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Szott, Gove and noticing things

I like Randall Szott’s blog — Lebenskünstler — a lot. He writes provocatively and with a great deal of well-placed skepticism about the art world.

In a recent post of his — I keep finding myself thinking/feeling that all of the things that distinguish an art project from some other thing/experience in the world are all of the things that make it less interesting, not more, that make it less vital, less luminous, less magical. — Why I wish art was more like National Lampoon’s Vacation — some sh*t I said to someone way more interesting than me — he quotes extensively from his own conversation with American artist Sal Randolph.

Here’s a bit:

My problem is that I find life so full of amazing poetic moments that I don’t need or want someone to go about trying to create them for me. Aesthetic experience is everywhere and I’ve found that art is too often about pointing to that experience, describing that experience, dissecting it on the latest critical altar, documenting it…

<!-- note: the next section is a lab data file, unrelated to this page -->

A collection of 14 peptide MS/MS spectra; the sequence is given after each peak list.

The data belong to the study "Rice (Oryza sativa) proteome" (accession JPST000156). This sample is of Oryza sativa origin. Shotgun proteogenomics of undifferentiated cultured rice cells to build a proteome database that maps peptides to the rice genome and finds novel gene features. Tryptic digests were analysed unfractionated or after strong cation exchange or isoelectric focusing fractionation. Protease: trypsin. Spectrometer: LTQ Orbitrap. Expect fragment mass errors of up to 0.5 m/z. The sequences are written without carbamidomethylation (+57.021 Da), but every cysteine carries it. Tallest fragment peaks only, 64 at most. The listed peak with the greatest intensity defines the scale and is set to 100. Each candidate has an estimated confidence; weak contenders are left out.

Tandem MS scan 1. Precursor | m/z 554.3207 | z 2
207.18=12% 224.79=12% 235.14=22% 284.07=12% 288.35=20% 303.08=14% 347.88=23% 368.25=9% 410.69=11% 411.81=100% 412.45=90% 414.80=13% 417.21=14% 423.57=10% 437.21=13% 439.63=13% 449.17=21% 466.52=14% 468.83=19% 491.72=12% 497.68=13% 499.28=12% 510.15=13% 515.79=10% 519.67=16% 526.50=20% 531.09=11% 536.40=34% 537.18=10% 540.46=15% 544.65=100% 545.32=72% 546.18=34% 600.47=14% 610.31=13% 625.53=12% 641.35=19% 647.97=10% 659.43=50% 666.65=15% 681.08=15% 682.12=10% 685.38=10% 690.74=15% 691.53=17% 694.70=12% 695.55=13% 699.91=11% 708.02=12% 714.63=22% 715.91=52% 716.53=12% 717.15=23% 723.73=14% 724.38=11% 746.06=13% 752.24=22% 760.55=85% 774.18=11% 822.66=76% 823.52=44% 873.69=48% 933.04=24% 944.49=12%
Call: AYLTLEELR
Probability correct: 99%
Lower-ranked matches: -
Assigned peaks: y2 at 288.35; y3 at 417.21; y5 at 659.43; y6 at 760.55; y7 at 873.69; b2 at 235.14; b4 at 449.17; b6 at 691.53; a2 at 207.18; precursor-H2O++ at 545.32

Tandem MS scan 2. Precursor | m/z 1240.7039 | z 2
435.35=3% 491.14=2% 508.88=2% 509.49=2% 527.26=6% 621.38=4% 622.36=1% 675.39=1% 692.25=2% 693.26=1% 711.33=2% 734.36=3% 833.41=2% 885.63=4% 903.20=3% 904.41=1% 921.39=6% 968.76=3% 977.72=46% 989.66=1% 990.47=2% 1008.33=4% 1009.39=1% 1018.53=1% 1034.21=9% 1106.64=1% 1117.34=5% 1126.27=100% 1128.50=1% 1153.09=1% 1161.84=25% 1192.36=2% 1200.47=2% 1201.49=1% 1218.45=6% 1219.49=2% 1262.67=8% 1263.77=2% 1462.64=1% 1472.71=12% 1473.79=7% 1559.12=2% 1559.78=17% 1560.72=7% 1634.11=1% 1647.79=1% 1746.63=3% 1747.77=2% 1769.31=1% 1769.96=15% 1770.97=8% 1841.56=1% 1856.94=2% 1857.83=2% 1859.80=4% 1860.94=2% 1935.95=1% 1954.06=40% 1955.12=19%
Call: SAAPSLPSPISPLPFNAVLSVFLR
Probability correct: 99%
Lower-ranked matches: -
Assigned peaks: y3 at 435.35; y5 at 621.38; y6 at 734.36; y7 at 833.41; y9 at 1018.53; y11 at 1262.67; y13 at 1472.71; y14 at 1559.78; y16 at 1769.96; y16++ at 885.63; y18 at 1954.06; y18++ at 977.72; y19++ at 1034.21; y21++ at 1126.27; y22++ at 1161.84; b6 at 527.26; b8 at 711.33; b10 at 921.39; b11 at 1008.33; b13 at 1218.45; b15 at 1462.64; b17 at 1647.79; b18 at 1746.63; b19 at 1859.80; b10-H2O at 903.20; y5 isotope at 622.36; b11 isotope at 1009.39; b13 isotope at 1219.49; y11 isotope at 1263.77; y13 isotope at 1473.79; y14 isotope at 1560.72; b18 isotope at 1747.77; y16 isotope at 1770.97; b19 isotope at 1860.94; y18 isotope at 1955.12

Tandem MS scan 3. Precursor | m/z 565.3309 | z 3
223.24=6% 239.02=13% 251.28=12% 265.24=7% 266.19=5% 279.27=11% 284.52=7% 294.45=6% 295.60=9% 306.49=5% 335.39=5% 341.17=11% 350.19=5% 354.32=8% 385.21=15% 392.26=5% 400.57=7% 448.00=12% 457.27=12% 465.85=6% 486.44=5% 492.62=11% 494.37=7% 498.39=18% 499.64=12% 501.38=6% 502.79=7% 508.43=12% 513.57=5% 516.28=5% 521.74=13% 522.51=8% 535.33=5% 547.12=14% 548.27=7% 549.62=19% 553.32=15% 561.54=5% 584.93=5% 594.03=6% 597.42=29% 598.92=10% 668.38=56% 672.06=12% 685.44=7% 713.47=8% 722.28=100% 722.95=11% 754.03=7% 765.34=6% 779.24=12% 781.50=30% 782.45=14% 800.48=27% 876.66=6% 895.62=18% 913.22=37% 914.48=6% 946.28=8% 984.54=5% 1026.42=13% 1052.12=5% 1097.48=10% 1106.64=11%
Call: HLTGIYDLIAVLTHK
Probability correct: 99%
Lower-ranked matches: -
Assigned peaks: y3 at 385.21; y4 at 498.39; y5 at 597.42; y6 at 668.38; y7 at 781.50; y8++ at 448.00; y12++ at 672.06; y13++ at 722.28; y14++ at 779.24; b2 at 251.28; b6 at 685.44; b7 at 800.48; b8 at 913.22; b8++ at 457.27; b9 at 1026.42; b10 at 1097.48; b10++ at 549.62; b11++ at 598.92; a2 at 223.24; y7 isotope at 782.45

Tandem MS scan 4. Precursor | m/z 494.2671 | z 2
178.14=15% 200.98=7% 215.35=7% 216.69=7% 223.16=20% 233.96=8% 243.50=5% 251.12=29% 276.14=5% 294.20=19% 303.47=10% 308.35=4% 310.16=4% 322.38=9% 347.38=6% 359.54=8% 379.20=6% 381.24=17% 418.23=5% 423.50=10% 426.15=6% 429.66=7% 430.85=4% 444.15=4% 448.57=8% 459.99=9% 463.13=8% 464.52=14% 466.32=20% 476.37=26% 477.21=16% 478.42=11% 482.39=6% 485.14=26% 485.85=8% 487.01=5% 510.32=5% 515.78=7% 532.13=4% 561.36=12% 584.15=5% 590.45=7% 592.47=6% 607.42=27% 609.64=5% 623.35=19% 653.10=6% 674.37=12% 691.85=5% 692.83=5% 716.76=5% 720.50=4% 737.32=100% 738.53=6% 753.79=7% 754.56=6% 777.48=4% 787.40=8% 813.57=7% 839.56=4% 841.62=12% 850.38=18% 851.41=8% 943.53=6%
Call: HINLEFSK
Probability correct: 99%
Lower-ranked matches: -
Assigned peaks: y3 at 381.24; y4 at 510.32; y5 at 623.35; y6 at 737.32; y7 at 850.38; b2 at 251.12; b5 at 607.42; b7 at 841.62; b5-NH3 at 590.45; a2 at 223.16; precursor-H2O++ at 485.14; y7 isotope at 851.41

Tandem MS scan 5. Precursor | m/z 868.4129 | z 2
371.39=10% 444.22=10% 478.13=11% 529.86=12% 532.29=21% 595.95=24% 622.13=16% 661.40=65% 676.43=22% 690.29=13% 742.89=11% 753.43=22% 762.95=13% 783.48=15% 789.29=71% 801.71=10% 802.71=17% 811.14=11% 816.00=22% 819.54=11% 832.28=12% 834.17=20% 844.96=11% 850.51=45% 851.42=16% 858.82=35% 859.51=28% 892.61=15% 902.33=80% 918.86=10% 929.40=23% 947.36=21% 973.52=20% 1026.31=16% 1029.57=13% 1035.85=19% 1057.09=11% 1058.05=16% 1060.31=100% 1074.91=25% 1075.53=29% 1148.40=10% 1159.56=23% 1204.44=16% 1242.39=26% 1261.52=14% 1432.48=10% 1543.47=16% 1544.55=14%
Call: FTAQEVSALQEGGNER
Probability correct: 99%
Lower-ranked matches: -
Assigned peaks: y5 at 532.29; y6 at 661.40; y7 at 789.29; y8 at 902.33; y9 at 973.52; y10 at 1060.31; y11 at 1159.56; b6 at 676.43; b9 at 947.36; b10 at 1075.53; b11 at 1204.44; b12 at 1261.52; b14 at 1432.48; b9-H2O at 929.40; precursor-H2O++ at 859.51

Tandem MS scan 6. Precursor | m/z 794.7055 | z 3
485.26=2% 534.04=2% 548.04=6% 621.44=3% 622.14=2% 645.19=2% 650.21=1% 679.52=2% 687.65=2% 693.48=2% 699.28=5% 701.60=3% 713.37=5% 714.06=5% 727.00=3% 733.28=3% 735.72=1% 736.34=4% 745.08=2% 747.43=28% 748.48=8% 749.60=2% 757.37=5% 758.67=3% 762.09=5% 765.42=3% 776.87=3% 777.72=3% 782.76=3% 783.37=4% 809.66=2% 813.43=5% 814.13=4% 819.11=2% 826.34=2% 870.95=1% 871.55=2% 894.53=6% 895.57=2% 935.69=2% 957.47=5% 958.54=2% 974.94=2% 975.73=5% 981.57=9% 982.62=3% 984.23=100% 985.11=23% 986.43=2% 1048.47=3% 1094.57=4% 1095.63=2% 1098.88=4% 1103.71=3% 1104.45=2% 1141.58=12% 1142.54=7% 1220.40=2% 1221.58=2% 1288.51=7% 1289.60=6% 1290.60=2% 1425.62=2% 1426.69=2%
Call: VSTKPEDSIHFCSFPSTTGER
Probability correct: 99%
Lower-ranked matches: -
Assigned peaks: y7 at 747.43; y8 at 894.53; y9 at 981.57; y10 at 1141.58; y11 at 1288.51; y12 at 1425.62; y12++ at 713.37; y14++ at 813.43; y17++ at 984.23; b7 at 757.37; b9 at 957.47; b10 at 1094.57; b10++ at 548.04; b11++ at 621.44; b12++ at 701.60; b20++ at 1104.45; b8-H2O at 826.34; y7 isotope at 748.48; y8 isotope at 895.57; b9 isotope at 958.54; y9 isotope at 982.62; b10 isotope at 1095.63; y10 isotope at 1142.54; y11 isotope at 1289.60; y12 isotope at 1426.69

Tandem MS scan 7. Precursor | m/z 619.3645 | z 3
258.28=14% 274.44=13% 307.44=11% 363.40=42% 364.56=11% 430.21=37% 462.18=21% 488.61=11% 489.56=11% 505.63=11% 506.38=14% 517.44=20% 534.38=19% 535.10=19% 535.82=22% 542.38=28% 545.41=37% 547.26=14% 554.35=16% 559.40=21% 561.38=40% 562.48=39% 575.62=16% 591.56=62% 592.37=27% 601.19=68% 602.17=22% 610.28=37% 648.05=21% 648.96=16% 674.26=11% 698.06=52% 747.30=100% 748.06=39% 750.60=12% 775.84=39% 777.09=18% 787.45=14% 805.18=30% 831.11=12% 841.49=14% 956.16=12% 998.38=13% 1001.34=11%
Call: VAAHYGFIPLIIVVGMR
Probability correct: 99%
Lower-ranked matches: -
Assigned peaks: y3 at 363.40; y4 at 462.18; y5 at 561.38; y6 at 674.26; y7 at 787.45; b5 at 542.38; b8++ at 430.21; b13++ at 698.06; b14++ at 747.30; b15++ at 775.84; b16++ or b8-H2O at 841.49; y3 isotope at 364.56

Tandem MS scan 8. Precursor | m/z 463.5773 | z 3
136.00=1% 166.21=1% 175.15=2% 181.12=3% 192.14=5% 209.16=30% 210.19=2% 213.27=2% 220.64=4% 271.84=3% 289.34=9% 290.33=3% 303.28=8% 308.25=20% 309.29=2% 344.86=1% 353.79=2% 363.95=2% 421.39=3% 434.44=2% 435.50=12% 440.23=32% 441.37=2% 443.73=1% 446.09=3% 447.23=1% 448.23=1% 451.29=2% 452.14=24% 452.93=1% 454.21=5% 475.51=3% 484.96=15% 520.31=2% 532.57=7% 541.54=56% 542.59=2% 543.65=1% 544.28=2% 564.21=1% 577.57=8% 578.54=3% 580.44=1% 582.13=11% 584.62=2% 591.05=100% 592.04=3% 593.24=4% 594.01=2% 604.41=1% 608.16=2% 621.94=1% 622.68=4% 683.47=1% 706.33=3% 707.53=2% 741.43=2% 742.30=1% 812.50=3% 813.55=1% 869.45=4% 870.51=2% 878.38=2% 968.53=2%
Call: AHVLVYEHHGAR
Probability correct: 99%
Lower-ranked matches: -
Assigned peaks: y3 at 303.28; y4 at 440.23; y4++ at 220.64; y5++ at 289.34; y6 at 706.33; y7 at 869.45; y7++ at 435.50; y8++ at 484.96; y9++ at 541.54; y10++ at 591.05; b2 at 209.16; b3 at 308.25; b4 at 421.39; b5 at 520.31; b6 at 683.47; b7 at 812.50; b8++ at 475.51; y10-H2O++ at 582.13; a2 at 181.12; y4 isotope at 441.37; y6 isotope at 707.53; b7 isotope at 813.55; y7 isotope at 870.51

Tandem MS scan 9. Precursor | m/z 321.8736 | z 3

I like Szott’s provocation: if we are able to pay attention, to notice the things around us, then why bother with art at all?

The problem is, I suspect, that our innate ability to pay attention — to notice the poetic moments”, and to taste aesthetic experience” — is compromised as we leave our childhoods.

In an ideal world I imagine that one of the important aspects of learning about artistic experiences and ideas at school is that it values paying attention to what is around us.

The current UK Government’s Secretary of State for Education — Michael Gove — is placing such extraordinary emphasis on education being about getting the facts right (see, Polly Toynbee’s thoughts here: In Michael Gove’s world Jane Austen, Orwell and Dickens will die out) that art, design, dance and drama — the very subjects that should welcome and nourish our ability to notice — are in deep danger of disappearing from high school curricula.

This is an ideological attack. It is a concerted attempt to devalue aesthetic experiences of all kinds because such experiences are related to our capacity to question and challenge the world we notice.

Up next liberal education I read Allan Bloom’s Closing of the American Mind in the late 1980s. My very close friends and I were in our early 20s, and together we found its letters to future students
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